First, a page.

“In that class we ran an election. I ran on the platform of increasing taxes and protecting our oceans, and my opponent promised longer recess. She won. I then formed a coalition with my friends and we formed parliament while my teacher stood there not knowing what to say.”

“I think that getting youth interested and engaged in politics even before they can vote is crucial to making Canada better and more informed. I am really excited to be a Student Ambassador, so I can raise awareness about voting and other issues in Canada.”


CallistaCallista
West Vancouver-Sunshine Coast-Sea to Sky Country, British Columbia

“When my Social Justice teacher told me about this I was so excited! I’m involved with British Columbia Youth Parliament (a non-partisan youth organization) and Model United Nations. I think it’s so important to be active and aware of political surroundings. Youth involvement and empowerment is something I’m really passionate about, so having the opportunity to be an Ambassador is very exciting and I hope to learn even more about the election! Another cool thing is that I applied to work at this year’s election as an information officer. I think that will be a really cool experience. Apart from all of that, I live in Squamish, BC where I love to mountain bike, read and plan events. I’ve been in Air Cadets for five years and work at a pizza restaurant. I hope to stay politically involved and study political science or international relations when I go to university.”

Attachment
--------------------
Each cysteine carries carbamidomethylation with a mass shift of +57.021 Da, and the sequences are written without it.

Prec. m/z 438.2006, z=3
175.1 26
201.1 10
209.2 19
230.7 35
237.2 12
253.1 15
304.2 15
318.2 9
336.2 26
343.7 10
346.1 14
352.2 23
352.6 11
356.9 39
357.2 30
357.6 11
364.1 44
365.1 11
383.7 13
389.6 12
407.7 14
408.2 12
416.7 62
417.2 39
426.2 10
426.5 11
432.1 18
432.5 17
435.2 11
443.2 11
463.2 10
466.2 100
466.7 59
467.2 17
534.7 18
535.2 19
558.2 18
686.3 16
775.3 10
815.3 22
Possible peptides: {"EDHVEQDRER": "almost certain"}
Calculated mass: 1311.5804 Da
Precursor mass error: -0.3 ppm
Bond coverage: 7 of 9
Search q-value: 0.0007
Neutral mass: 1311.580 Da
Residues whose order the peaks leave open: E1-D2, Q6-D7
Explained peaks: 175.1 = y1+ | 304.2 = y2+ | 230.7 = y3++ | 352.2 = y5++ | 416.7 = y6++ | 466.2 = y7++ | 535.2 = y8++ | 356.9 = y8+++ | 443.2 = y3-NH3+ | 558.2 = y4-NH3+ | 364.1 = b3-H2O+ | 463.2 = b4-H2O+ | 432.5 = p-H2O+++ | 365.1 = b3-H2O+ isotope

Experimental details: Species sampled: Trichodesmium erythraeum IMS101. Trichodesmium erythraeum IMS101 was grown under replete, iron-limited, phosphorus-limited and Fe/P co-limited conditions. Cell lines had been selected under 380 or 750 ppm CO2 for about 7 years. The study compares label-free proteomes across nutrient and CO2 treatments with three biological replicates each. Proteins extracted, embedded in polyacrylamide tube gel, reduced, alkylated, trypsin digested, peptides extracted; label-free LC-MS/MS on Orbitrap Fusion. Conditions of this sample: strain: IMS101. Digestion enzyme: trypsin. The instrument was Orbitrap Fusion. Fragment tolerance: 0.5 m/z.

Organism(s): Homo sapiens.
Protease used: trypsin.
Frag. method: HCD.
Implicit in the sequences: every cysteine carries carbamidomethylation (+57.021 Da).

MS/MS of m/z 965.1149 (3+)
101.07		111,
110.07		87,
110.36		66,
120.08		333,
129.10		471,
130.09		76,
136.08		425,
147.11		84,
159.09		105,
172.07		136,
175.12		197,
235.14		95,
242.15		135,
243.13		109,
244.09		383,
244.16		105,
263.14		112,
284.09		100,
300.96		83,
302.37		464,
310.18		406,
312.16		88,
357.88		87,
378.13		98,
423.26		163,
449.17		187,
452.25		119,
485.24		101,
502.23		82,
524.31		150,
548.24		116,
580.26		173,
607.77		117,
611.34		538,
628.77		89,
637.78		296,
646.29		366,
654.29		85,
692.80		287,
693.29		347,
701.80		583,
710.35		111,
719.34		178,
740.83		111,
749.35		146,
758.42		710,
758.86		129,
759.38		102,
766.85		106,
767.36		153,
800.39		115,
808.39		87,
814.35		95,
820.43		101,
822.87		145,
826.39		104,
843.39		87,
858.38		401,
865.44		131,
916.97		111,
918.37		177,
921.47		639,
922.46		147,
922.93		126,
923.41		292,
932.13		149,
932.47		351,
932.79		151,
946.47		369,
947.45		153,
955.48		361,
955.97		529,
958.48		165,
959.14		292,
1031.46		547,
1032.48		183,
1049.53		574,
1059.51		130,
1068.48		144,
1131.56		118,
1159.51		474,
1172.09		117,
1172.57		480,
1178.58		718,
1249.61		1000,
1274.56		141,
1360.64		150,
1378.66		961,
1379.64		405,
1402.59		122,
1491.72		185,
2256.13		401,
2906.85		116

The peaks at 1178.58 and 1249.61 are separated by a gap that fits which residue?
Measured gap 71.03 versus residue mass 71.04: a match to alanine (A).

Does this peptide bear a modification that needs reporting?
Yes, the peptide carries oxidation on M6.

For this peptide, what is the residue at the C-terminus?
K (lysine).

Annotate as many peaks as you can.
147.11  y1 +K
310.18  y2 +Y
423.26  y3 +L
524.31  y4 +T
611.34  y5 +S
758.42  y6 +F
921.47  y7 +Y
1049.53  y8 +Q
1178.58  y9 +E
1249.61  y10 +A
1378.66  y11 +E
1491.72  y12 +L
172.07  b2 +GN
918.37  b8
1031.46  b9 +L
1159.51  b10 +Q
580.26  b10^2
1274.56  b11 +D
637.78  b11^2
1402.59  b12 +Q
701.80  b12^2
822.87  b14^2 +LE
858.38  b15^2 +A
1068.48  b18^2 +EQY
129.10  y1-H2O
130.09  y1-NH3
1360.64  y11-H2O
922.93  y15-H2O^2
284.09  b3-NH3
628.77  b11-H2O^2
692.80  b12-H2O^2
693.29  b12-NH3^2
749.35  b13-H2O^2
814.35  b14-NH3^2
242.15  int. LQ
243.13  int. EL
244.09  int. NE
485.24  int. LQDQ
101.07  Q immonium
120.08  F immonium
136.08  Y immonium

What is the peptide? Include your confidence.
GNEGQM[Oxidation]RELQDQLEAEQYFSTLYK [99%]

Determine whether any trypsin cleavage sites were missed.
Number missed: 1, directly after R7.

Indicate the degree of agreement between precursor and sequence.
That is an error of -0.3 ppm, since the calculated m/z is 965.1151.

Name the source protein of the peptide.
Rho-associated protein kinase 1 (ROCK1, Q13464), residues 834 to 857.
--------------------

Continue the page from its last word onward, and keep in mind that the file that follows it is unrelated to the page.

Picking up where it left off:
LexiLexi
Cypress Hills-Grasslands, Saskatchewan

“I enjoy playing sports. My favourite sport is volleyball, both to play and watch. I also love the outdoors and I will not pass up an opportunity to travel. I am proud to be a Canadian since I am able to explore the country’s beauty from coast to coast. Finally, it wouldn’t hurt to travel the world, complete a university degree, and continue being myself.I was nominated by a couple of my teachers to be a Student Ambassador, I agreed to participate because current events and Canadian politics interest me.”


Nicholas
Edmonton West, Alberta

“I’m interested in everything political! My favourite topics in politics are security, foreign policy and societal issues. I’ve decided to become a Student Ambassador because of my unnaturally strong interest in politics. I found that putting my interest in politics to use would be beneficial for myself and the community.”